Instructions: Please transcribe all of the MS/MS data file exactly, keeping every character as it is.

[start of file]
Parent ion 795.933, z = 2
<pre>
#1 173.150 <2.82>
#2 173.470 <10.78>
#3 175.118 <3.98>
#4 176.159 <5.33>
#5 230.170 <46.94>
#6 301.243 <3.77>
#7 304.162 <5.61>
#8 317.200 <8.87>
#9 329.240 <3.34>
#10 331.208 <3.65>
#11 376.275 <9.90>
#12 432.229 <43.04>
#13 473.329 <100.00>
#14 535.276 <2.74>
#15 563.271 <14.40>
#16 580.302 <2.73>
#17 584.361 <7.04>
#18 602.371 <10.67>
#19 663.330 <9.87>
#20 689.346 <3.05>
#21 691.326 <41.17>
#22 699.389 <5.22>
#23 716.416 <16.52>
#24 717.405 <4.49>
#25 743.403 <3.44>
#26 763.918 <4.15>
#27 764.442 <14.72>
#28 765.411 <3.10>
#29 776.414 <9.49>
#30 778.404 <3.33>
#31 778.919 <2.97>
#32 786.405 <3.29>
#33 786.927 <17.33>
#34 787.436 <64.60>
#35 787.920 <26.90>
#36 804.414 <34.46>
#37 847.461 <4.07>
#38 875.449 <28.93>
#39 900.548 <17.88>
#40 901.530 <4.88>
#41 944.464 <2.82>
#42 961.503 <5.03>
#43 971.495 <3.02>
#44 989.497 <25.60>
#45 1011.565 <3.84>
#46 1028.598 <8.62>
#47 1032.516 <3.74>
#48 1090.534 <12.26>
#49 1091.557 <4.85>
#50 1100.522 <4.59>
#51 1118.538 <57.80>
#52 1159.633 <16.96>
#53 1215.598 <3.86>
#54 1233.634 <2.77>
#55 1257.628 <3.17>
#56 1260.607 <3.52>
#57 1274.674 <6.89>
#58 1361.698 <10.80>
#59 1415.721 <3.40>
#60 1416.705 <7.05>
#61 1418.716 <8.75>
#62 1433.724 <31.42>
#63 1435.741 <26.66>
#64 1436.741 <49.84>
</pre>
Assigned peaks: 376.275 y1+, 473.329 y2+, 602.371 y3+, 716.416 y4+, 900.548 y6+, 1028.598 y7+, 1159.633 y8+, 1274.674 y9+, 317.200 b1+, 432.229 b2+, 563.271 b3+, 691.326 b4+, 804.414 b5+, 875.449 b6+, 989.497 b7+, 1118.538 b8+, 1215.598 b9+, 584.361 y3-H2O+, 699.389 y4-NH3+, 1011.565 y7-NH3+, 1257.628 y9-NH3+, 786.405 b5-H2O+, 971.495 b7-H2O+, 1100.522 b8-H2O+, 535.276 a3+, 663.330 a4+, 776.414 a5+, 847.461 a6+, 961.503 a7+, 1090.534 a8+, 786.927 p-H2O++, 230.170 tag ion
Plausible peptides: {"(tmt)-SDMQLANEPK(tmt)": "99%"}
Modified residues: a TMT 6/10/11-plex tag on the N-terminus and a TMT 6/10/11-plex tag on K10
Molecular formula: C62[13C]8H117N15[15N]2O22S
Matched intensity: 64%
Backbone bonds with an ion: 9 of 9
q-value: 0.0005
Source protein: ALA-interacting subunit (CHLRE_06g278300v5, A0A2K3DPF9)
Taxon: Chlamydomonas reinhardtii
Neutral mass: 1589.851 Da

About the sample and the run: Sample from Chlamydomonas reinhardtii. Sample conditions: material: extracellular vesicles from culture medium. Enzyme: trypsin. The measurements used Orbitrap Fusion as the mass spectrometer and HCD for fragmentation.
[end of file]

Parent ion 795.933, z = 2
<pre>
#1 173.150 <2.82>
#2 173.470 <10.78>
#3 175.118 <3.98>
#4 176.159 <5.33>
#5 230.170 <46.94>
#6 301.243 <3.77>
#7 304.162 <5.61>
#8 317.200 <8.87>
#9 329.240 <3.34>
#10 331.208 <3.65>
#11 376.275 <9.90>
#12 432.229 <43.04>
#13 473.329 <100.00>
#14 535.276 <2.74>
#15 563.271 <14.40>
#16 580.302 <2.73>
#17 584.361 <7.04>
#18 602.371 <10.67>
#19 663.330 <9.87>
#20 689.346 <3.05>
#21 691.326 <41.17>
#22 699.389 <5.22>
#23 716.416 <16.52>
#24 717.405 <4.49>
#25 743.403 <3.44>
#26 763.918 <4.15>
#27 764.442 <14.72>
#28 765.411 <3.10>
#29 776.414 <9.49>
#30 778.404 <3.33>
#31 778.919 <2.97>
#32 786.405 <3.29>
#33 786.927 <17.33>
#34 787.436 <64.60>
#35 787.920 <26.90>
#36 804.414 <34.46>
#37 847.461 <4.07>
#38 875.449 <28.93>
#39 900.548 <17.88>
#40 901.530 <4.88>
#41 944.464 <2.82>
#42 961.503 <5.03>
#43 971.495 <3.02>
#44 989.497 <25.60>
#45 1011.565 <3.84>
#46 1028.598 <8.62>
#47 1032.516 <3.74>
#48 1090.534 <12.26>
#49 1091.557 <4.85>
#50 1100.522 <4.59>
#51 1118.538 <57.80>
#52 1159.633 <16.96>
#53 1215.598 <3.86>
#54 1233.634 <2.77>
#55 1257.628 <3.17>
#56 1260.607 <3.52>
#57 1274.674 <6.89>
#58 1361.698 <10.80>
#59 1415.721 <3.40>
#60 1416.705 <7.05>
#61 1418.716 <8.75>
#62 1433.724 <31.42>
#63 1435.741 <26.66>
#64 1436.741 <49.84>
</pre>
Assigned peaks: 376.275 y1+, 473.329 y2+, 602.371 y3+, 716.416 y4+, 900.548 y6+, 1028.598 y7+, 1159.633 y8+, 1274.674 y9+, 317.200 b1+, 432.229 b2+, 563.271 b3+, 691.326 b4+, 804.414 b5+, 875.449 b6+, 989.497 b7+, 1118.538 b8+, 1215.598 b9+, 584.361 y3-H2O+, 699.389 y4-NH3+, 1011.565 y7-NH3+, 1257.628 y9-NH3+, 786.405 b5-H2O+, 971.495 b7-H2O+, 1100.522 b8-H2O+, 535.276 a3+, 663.330 a4+, 776.414 a5+, 847.461 a6+, 961.503 a7+, 1090.534 a8+, 786.927 p-H2O++, 230.170 tag ion
Plausible peptides: {"(tmt)-SDMQLANEPK(tmt)": "99%"}
Modified residues: a TMT 6/10/11-plex tag on the N-terminus and a TMT 6/10/11-plex tag on K10
Molecular formula: C62[13C]8H117N15[15N]2O22S
Matched intensity: 64%
Backbone bonds with an ion: 9 of 9
q-value: 0.0005
Source protein: ALA-interacting subunit (CHLRE_06g278300v5, A0A2K3DPF9)
Taxon: Chlamydomonas reinhardtii
Neutral mass: 1589.851 Da

About the sample and the run: Sample from Chlamydomonas reinhardtii. Sample conditions: material: extracellular vesicles from culture medium. Enzyme: trypsin. The measurements used Orbitrap Fusion as the mass spectrometer and HCD for fragmentation.